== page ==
It’s a parent’s worst nightmare: while at the playground, or during an otherwise harmless play session, your child intentionally strikes and injures another child; or, similarly, you may learn that your child has vandalized your neighbor’s property.
What are the legal ramifications for you, as the parent?
This article explores the concept of parental liability—situations where you, as a parent, can be held liable for the wrongful acts of your minor child.
Parenting and the Law
Parents are generally expected to instill the proper core values and patterns of responsible behavior in their children. This responsibility holds true even when a child is temporarily not under a parent's direct supervision, such as when they have to attend school. While, in many cases, parents can personally monitor or correct a child's behavior in real time, what happens if the child unexpectedly causes harm to another person or damages property when their parents aren't around?
The law in almost every state holds parents or legal guardians liable for property damages or personal injuries caused by a minor, depending on the circumstances. Such liability can arise in either of two forms: statutory liability or common law liability.
Common Law Liability
Common law encompasses "judge-made law"—a law that exists apart from legislatively-adopted statutes, and which has been developed through decades of decided cases in court. Under common law, parents can be held liable for damages caused by their child’s unlawful acts under either of two circumstances. First, a parent is liable if he or she directs, encourages or approves the child's conduct. Think here of the over-zealous Little League coach who encourages his son, the pitcher, to throw at the opposing player’s head.
Second, the parent is liable if he or she is aware that the child has certain behavioral propensities, and yet fails to prevent the child from committing foreseeable acts that result in harm to a third party. For example, liability could attach under this standard if a parent knew that his or her child, a skiing novice, had had an accident on his or her first run on a bunny hill, and yet still allowed the child to ski on a black diamond run, resulting in an accident that injured another skier. However, because certain special circumstances must be satisfied, the common law standard of liability is not at all automatic in its application. As stated in an older Massachusetts high court case, "A father is not liable [at common law] for the torts of his minor son, simply because of paternity." (Smith v. Jordan, 211 Mass. 269, 270 (1912).)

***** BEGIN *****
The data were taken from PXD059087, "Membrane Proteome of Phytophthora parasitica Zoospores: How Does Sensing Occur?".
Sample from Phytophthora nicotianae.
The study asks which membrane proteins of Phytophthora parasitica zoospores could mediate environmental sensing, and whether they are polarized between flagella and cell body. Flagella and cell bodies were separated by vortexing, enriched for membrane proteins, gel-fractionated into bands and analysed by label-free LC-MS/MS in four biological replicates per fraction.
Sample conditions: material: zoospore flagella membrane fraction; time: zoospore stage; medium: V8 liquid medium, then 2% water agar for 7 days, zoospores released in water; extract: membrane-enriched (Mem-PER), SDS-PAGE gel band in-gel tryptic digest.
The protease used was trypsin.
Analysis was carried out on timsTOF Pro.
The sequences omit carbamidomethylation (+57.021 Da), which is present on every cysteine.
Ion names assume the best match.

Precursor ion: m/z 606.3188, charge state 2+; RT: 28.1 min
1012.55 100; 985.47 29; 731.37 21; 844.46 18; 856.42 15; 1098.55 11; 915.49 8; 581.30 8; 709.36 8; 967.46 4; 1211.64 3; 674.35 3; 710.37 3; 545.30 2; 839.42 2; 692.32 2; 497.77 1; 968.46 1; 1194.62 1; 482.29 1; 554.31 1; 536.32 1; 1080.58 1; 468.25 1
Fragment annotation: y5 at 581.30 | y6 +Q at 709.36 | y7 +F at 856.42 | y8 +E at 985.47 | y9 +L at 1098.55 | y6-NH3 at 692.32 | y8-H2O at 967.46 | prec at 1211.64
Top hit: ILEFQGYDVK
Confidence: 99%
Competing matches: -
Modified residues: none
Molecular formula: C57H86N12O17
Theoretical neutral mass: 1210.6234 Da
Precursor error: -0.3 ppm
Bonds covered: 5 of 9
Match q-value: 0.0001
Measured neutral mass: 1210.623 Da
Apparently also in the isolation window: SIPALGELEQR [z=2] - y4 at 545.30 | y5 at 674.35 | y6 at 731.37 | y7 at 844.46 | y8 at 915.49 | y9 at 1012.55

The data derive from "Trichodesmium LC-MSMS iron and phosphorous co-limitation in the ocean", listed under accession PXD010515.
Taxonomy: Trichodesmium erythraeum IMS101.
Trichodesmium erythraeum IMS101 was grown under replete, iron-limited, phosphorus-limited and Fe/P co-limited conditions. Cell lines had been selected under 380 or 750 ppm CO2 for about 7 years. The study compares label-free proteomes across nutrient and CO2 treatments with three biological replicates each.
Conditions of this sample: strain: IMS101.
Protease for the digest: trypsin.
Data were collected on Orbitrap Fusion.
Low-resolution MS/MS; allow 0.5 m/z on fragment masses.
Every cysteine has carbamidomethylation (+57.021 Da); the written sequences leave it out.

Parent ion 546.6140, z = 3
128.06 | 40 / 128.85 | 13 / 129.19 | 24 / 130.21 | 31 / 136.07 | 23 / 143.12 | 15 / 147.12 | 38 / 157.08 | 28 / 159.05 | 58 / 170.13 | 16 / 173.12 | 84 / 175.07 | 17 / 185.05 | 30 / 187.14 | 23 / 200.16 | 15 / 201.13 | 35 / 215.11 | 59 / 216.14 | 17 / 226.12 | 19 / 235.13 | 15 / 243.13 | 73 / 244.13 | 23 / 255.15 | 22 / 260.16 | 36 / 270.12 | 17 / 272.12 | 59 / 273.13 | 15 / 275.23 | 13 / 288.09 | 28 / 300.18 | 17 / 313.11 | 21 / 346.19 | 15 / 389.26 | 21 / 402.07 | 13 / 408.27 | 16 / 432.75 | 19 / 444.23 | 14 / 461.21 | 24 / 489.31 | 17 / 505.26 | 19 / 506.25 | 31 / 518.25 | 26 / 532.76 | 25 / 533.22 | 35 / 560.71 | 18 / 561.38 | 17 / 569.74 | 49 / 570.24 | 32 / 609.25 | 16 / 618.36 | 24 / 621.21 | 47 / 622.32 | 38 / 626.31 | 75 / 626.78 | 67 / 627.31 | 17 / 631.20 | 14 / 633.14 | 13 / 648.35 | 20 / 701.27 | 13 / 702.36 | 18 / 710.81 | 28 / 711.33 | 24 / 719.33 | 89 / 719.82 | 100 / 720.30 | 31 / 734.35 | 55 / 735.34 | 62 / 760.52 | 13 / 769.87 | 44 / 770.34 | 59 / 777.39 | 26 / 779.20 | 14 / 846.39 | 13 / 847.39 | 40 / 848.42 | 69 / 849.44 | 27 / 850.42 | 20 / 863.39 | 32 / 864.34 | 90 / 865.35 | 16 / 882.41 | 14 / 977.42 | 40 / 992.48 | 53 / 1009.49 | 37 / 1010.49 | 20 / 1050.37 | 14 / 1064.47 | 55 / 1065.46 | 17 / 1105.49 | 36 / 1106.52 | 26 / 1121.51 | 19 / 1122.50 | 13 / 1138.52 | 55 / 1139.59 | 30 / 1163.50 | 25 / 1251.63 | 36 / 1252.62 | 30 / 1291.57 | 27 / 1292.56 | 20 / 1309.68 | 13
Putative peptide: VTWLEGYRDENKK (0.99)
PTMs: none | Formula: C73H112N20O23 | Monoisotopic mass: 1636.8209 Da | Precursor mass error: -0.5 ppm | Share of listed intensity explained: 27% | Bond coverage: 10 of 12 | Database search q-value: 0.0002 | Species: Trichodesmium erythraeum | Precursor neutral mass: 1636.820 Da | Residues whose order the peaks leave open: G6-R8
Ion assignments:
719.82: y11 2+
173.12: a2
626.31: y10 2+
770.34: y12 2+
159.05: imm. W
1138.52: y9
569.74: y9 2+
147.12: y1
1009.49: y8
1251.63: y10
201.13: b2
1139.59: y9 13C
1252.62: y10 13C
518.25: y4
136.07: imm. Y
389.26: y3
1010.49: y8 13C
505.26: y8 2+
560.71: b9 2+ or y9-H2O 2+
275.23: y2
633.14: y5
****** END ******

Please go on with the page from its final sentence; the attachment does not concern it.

All states impose some level of parental liability via their statutes. The key distinction among states in this particular area of law is whether a negligent act committed by a child can already give rise to parental liability, or if it must be shown that the child actually committed an intentional act in order to create liability for the parent. In intentional-act states, the higher standard applies: no parent can be held liable for any property damage or personal injury caused by his or her child’s conduct absent a showing that the child intended to cause damage or harm. These states include Alabama, Alaska, Arizona, Arkansas, Nebraska, North Carolina, South Dakota, Tennessee and Virginia. In contrast, mere negligence on the part of a child is enough to trigger parental liability in both Hawaii and Texas, and also in instances where a child operates a motor vehicle in California, Connecticut, New Mexico, North Dakota and Ohio. An intermediate "reckless" act standard (as the minimum threshold) applies in several other states, including Delaware, Indiana, Oregon and Utah.